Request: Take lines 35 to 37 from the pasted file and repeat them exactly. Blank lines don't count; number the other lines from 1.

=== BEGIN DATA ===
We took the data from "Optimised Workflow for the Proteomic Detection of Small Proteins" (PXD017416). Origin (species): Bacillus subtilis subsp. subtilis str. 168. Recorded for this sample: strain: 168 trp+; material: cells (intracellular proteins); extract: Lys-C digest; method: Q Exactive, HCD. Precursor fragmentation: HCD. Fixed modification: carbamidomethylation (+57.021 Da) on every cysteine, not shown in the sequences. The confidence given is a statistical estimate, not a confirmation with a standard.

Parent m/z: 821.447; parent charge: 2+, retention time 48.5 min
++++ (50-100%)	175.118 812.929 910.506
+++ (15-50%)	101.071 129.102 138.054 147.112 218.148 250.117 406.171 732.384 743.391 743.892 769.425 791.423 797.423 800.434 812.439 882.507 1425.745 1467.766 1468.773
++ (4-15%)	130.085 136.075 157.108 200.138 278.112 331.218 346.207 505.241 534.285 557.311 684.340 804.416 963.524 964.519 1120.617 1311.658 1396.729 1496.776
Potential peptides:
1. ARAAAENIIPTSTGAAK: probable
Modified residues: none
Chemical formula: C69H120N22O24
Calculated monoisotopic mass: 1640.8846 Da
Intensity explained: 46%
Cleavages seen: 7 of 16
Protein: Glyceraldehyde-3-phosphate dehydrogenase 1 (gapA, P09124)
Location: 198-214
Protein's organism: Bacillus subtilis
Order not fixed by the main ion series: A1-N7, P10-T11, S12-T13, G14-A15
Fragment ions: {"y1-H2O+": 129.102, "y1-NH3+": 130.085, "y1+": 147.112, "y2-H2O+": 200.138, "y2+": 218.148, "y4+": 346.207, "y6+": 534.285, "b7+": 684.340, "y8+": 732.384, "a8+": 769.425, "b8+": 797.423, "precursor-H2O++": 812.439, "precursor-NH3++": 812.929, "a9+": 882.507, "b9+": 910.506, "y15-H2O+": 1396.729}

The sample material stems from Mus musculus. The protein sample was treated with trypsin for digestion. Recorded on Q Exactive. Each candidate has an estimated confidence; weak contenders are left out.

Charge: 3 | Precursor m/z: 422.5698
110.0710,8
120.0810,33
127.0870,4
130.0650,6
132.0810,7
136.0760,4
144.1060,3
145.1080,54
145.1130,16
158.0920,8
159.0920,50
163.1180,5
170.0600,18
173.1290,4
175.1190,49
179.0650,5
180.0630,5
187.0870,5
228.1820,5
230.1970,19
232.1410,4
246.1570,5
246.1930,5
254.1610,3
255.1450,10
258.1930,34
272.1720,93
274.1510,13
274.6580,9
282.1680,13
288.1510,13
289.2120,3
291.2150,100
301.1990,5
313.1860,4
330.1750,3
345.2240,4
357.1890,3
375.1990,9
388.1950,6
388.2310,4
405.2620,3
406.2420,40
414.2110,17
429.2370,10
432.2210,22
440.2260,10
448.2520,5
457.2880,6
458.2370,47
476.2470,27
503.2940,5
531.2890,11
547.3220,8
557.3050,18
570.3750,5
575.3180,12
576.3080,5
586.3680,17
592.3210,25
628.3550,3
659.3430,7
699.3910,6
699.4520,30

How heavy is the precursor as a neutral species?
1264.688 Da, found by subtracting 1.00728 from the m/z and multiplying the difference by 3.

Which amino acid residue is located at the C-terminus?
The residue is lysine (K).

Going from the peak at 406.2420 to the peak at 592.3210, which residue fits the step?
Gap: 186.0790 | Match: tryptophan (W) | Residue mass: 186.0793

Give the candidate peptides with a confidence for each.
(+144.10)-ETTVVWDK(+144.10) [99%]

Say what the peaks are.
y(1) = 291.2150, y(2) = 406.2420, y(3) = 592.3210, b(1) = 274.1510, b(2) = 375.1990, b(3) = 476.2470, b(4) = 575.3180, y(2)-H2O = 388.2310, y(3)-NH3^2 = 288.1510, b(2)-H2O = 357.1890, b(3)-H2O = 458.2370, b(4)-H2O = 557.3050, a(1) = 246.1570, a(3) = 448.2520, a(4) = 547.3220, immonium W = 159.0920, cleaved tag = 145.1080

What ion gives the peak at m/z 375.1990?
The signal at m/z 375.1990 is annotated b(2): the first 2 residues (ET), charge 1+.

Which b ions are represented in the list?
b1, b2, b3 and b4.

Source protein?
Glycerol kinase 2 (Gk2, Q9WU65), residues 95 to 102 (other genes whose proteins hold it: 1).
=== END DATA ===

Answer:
179.0650,5
180.0630,5
187.0870,5